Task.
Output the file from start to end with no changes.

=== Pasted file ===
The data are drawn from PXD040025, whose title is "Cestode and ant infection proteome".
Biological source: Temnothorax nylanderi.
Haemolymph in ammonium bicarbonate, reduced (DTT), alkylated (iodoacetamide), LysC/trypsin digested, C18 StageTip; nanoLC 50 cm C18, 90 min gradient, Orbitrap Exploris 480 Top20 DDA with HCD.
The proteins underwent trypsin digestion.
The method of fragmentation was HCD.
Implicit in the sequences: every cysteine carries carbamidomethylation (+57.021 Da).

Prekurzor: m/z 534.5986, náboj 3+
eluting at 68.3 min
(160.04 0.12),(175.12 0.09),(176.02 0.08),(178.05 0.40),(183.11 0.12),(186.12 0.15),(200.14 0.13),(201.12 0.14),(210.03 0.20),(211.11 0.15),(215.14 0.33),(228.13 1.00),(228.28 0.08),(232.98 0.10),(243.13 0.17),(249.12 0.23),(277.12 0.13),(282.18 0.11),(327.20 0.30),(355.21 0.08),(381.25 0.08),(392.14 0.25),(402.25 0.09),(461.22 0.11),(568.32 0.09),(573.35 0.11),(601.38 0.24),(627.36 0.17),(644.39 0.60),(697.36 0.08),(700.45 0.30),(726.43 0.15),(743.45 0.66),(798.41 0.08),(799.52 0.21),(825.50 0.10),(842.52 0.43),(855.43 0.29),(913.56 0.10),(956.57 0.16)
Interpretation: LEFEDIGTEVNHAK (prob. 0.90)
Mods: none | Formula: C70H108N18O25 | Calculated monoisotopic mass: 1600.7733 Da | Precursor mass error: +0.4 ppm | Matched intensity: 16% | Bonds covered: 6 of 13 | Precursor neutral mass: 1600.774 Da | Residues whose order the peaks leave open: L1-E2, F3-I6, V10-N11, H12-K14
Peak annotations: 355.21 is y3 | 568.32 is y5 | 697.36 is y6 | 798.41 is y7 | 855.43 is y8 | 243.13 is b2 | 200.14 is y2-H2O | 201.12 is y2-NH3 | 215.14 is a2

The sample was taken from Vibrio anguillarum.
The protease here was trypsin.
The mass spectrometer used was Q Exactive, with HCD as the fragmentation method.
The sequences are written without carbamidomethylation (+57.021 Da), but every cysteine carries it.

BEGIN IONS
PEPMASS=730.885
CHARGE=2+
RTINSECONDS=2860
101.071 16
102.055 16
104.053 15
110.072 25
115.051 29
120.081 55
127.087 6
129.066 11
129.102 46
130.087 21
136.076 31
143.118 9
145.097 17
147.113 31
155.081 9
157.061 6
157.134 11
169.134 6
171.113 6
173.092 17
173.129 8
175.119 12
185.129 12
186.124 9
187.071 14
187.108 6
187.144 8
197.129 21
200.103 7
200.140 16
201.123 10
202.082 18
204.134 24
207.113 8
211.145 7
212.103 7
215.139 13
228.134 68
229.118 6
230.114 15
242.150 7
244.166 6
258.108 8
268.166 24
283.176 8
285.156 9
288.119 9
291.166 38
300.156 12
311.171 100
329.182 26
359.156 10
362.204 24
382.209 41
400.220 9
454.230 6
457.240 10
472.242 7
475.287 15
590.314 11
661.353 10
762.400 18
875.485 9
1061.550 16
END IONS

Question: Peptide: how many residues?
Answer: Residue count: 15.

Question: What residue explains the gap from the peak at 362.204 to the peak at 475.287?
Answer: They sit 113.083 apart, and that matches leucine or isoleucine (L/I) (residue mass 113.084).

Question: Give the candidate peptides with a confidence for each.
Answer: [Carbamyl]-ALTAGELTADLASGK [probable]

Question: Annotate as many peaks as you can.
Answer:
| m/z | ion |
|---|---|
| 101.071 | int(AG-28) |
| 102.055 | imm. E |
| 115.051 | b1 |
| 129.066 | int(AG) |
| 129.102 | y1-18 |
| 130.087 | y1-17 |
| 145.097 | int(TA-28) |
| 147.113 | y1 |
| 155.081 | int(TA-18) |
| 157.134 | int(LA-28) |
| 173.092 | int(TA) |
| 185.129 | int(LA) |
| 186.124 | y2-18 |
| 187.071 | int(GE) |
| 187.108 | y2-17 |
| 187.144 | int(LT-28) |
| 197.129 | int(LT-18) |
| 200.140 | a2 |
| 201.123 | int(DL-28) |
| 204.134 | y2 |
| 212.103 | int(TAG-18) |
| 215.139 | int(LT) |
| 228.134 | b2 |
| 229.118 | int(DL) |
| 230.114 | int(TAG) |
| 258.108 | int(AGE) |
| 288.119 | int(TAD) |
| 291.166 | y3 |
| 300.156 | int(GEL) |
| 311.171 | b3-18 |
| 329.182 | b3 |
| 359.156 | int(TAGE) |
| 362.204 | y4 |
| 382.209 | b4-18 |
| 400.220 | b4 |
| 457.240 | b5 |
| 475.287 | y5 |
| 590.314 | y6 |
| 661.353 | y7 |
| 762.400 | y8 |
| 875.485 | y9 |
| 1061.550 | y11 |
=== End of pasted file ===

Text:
The data are drawn from PXD040025, whose title is "Cestode and ant infection proteome".
Biological source: Temnothorax nylanderi.
Haemolymph in ammonium bicarbonate, reduced (DTT), alkylated (iodoacetamide), LysC/trypsin digested, C18 StageTip; nanoLC 50 cm C18, 90 min gradient, Orbitrap Exploris 480 Top20 DDA with HCD.
The proteins underwent trypsin digestion.
The method of fragmentation was HCD.
Implicit in the sequences: every cysteine carries carbamidomethylation (+57.021 Da).

Prekurzor: m/z 534.5986, náboj 3+
eluting at 68.3 min
(160.04 0.12),(175.12 0.09),(176.02 0.08),(178.05 0.40),(183.11 0.12),(186.12 0.15),(200.14 0.13),(201.12 0.14),(210.03 0.20),(211.11 0.15),(215.14 0.33),(228.13 1.00),(228.28 0.08),(232.98 0.10),(243.13 0.17),(249.12 0.23),(277.12 0.13),(282.18 0.11),(327.20 0.30),(355.21 0.08),(381.25 0.08),(392.14 0.25),(402.25 0.09),(461.22 0.11),(568.32 0.09),(573.35 0.11),(601.38 0.24),(627.36 0.17),(644.39 0.60),(697.36 0.08),(700.45 0.30),(726.43 0.15),(743.45 0.66),(798.41 0.08),(799.52 0.21),(825.50 0.10),(842.52 0.43),(855.43 0.29),(913.56 0.10),(956.57 0.16)
Interpretation: LEFEDIGTEVNHAK (prob. 0.90)
Mods: none | Formula: C70H108N18O25 | Calculated monoisotopic mass: 1600.7733 Da | Precursor mass error: +0.4 ppm | Matched intensity: 16% | Bonds covered: 6 of 13 | Precursor neutral mass: 1600.774 Da | Residues whose order the peaks leave open: L1-E2, F3-I6, V10-N11, H12-K14
Peak annotations: 355.21 is y3 | 568.32 is y5 | 697.36 is y6 | 798.41 is y7 | 855.43 is y8 | 243.13 is b2 | 200.14 is y2-H2O | 201.12 is y2-NH3 | 215.14 is a2

The sample was taken from Vibrio anguillarum.
The protease here was trypsin.
The mass spectrometer used was Q Exactive, with HCD as the fragmentation method.
The sequences are written without carbamidomethylation (+57.021 Da), but every cysteine carries it.

BEGIN IONS
PEPMASS=730.885
CHARGE=2+
RTINSECONDS=2860
101.071 16
102.055 16
104.053 15
110.072 25
115.051 29
120.081 55
127.087 6
129.066 11
129.102 46
130.087 21
136.076 31
143.118 9
145.097 17
147.113 31
155.081 9
157.061 6
157.134 11
169.134 6
171.113 6
173.092 17
173.129 8
175.119 12
185.129 12
186.124 9
187.071 14
187.108 6
187.144 8
197.129 21
200.103 7
200.140 16
201.123 10
202.082 18
204.134 24
207.113 8
211.145 7
212.103 7
215.139 13
228.134 68
229.118 6
230.114 15
242.150 7
244.166 6
258.108 8
268.166 24
283.176 8
285.156 9
288.119 9
291.166 38
300.156 12
311.171 100
329.182 26
359.156 10
362.204 24
382.209 41
400.220 9
454.230 6
457.240 10
472.242 7
475.287 15
590.314 11
661.353 10
762.400 18
875.485 9
1061.550 16
END IONS

Question: Peptide: how many residues?
Answer: Residue count: 15.

Question: What residue explains the gap from the peak at 362.204 to the peak at 475.287?
Answer: They sit 113.083 apart, and that matches leucine or isoleucine (L/I) (residue mass 113.084).

Question: Give the candidate peptides with a confidence for each.
Answer: [Carbamyl]-ALTAGELTADLASGK [probable]

Question: Annotate as many peaks as you can.
Answer:
| m/z | ion |
|---|---|
| 101.071 | int(AG-28) |
| 102.055 | imm. E |
| 115.051 | b1 |
| 129.066 | int(AG) |
| 129.102 | y1-18 |
| 130.087 | y1-17 |
| 145.097 | int(TA-28) |
| 147.113 | y1 |
| 155.081 | int(TA-18) |
| 157.134 | int(LA-28) |
| 173.092 | int(TA) |
| 185.129 | int(LA) |
| 186.124 | y2-18 |
| 187.071 | int(GE) |
| 187.108 | y2-17 |
| 187.144 | int(LT-28) |
| 197.129 | int(LT-18) |
| 200.140 | a2 |
| 201.123 | int(DL-28) |
| 204.134 | y2 |
| 212.103 | int(TAG-18) |
| 215.139 | int(LT) |
| 228.134 | b2 |
| 229.118 | int(DL) |
| 230.114 | int(TAG) |
| 258.108 | int(AGE) |
| 288.119 | int(TAD) |
| 291.166 | y3 |
| 300.156 | int(GEL) |
| 311.171 | b3-18 |
| 329.182 | b3 |
| 359.156 | int(TAGE) |
| 362.204 | y4 |
| 382.209 | b4-18 |
| 400.220 | b4 |
| 457.240 | b5 |
| 475.287 | y5 |
| 590.314 | y6 |
| 661.353 | y7 |
| 762.400 | y8 |
| 875.485 | y9 |
| 1061.550 | y11 |